Weather

Hurricane Lee, now very large, is raising wind and surf dangers along the East Coast

Hurricane Lee is currently moving at a very slow forward pace, but the storm is expected to turn northward and gradually accelerate later this week.
Hurricane Lee is currently moving at a very slow forward pace, but the storm is expected to turn northward and gradually accelerate later this week.
National Hurricane Center

Hurricane Lee will bring perilous rip currents and surf conditions at beaches along the U.S. East Coast this week. And while the strong storm has yet to make landfall anywhere, forecasters are warning people to look out for wind and rain hazards.

Lee is currently a Category 3 hurricane, according to the National Hurricane Center. It's also much larger than it was just a few days ago: Lee's hurricane-force winds extend up to 90 miles from its center, with tropical storm-force winds extending for some 205 miles. Compare that to last Friday, when its hurricane-force winds extended 35 miles out.

Here are key things to know about Hurricane Lee, as it starts to move north along the U.S. coast:

The precise path remains uncertain

As of early Tuesday afternoon, Lee was packing 115 mph winds and moving west-northwest at a virtual crawl of just 6 mph. It's expected to turn more northward by the middle of this week — and the timing of that move will influence it affecting the U.S. Northeast and Atlantic Canada.

The current forecast track shows Lee's center moving toward New Brunswick, Canada — but along the way, its winds could reach shores from New York to Maine.

"It remains too soon to know what level of additional impacts Lee might have along the northeastern U.S. coast and Atlantic Canada late this week and this weekend," the NHC said on Tuesday.

A satellite image shows Hurricane Lee spinning over open water between Puerto Rico and Bermuda.
A satellite image shows Hurricane Lee spinning over open water between Puerto Rico and Bermuda.
NOAA/NESDIS/STAR

The good news is that the storm will likely show "significant weakening" by this weekend as it crosses over cooler waters north of the Gulf Stream. But even as the Hurricane Center noted that welcome development, it cautioned, "the expanding wind field of Lee will produce impacts well away from the storm center."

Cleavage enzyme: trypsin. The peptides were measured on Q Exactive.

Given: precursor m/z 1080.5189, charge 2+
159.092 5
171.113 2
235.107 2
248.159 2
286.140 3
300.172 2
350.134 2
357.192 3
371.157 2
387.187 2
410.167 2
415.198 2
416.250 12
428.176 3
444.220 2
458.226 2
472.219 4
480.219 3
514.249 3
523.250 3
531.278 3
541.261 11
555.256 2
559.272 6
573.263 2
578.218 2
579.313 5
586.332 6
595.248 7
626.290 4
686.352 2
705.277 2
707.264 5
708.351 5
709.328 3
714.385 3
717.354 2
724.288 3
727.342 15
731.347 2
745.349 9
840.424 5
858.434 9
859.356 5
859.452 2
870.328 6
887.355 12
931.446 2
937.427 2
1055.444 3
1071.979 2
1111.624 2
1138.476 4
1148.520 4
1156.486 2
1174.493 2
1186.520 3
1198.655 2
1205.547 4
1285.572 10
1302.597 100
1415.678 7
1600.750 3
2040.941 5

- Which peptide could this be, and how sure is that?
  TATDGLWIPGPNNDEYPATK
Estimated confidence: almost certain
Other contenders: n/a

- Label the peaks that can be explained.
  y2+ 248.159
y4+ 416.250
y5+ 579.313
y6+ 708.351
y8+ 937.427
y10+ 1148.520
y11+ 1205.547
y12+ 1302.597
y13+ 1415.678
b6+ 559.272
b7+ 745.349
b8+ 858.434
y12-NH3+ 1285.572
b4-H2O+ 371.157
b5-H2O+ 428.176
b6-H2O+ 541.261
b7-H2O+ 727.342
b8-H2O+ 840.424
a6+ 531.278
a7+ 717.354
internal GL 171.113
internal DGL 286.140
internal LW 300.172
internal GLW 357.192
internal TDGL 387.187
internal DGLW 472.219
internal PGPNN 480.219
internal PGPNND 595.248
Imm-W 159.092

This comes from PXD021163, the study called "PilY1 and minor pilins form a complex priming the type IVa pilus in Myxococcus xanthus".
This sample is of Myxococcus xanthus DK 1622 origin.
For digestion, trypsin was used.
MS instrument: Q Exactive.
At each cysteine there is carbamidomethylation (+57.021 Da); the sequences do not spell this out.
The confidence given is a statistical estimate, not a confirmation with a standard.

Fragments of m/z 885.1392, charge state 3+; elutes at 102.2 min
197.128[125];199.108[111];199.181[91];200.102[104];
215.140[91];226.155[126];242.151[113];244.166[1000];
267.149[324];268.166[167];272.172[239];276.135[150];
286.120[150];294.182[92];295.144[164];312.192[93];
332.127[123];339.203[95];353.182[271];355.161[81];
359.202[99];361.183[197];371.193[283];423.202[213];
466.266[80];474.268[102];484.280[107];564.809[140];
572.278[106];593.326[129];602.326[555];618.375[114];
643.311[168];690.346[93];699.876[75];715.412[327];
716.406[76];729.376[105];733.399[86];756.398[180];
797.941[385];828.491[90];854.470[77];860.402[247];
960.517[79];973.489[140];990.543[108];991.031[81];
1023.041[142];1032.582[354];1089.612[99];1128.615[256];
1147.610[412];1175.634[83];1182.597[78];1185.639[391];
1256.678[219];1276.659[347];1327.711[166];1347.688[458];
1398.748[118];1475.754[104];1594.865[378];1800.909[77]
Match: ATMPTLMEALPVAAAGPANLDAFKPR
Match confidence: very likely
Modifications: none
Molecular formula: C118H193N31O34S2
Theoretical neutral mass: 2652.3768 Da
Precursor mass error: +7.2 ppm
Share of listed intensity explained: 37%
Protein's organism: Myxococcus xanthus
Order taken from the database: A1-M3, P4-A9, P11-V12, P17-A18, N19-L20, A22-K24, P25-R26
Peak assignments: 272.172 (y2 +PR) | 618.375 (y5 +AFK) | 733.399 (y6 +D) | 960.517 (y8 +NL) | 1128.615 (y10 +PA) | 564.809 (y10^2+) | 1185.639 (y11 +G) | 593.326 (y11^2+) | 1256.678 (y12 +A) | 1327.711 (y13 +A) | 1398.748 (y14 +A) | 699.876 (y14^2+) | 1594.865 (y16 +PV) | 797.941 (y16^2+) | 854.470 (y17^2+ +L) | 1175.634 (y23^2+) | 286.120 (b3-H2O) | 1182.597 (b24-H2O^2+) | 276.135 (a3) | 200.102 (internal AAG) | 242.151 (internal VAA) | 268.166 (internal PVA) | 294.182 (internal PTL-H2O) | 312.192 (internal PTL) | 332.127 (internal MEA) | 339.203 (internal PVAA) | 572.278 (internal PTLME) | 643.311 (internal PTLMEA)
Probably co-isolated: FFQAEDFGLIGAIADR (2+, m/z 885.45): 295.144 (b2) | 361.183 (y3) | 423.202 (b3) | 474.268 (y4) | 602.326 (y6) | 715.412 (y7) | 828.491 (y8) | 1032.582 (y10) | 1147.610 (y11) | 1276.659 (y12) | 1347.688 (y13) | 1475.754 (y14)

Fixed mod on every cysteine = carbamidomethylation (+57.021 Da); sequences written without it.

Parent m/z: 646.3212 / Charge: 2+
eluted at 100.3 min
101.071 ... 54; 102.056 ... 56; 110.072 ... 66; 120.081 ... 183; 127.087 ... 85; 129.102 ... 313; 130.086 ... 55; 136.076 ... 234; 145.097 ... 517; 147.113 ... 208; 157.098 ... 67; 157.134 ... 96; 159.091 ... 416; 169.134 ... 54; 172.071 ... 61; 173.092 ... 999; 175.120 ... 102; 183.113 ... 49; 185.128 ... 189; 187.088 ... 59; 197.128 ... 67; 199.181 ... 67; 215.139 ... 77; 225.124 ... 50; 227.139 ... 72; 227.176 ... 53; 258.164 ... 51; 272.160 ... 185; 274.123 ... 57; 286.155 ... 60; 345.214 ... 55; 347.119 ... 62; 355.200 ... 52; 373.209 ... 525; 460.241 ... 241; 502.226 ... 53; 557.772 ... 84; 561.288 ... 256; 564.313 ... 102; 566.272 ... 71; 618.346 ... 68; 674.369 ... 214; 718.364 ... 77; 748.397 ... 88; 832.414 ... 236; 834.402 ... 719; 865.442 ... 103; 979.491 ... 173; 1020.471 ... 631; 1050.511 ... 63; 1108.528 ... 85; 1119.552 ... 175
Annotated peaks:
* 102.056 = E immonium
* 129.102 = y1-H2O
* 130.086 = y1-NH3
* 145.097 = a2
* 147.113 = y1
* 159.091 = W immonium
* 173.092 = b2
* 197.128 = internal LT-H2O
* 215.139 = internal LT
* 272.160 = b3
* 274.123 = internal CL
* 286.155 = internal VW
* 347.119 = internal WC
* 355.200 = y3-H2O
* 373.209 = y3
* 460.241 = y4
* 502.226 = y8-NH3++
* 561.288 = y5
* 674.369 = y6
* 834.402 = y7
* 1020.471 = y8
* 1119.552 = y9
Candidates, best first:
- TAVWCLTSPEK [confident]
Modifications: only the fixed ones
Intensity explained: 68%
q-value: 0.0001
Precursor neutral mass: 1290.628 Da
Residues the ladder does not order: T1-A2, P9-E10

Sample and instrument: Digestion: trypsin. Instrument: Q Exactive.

Even a glancing blow from Lee is dangerous

With such a massive storm, Lee's eyewall doesn't have to make landfall — or come within 100 miles of the shore — to make an impact on land.

Even in areas that remain far from the storm's core, the NHC said "since wind and rainfall hazards will extend well away from the center as Lee grows in size, users should continue to monitor updates to Lee's forecast during the next several days."

Bermuda is under a tropical storm watch

Lee's forecast track sees the storm staying west of Bermuda. But its huge wind field is still expected to affect the island.

The Bermuda Weather Service issued a tropical storm watch on Tuesday, warning that people on and around the island could see average wind speeds from 34 to 63 knots (39 to 72.5 mph), along with "significant waves & swell."

Local conditions are expected to start to improve by Friday, the agency said.

The storm rapidly intensified last week

Lee became a named storm one week ago. One day later, it became a hurricane and intensified at a startlingly rapid pace, quickly becoming a Category 5 storm. It later lost some of that strength — but the storm also got bigger, and it slowed down.

The frequency of intense and damaging tropical storms and hurricanes have been linked to climate change. As NOAA has stated, "Warming of the surface ocean from human-induced climate change is likely fueling more powerful tropical cyclones."

The storms' destructive power is then magnified by other factors related to global warming, from rising sea levels to more intense rainfall totals.


Form not loading on your device? Click through to share your thoughts.

Copyright 2023 NPR. To see more, visit https://www.npr.org.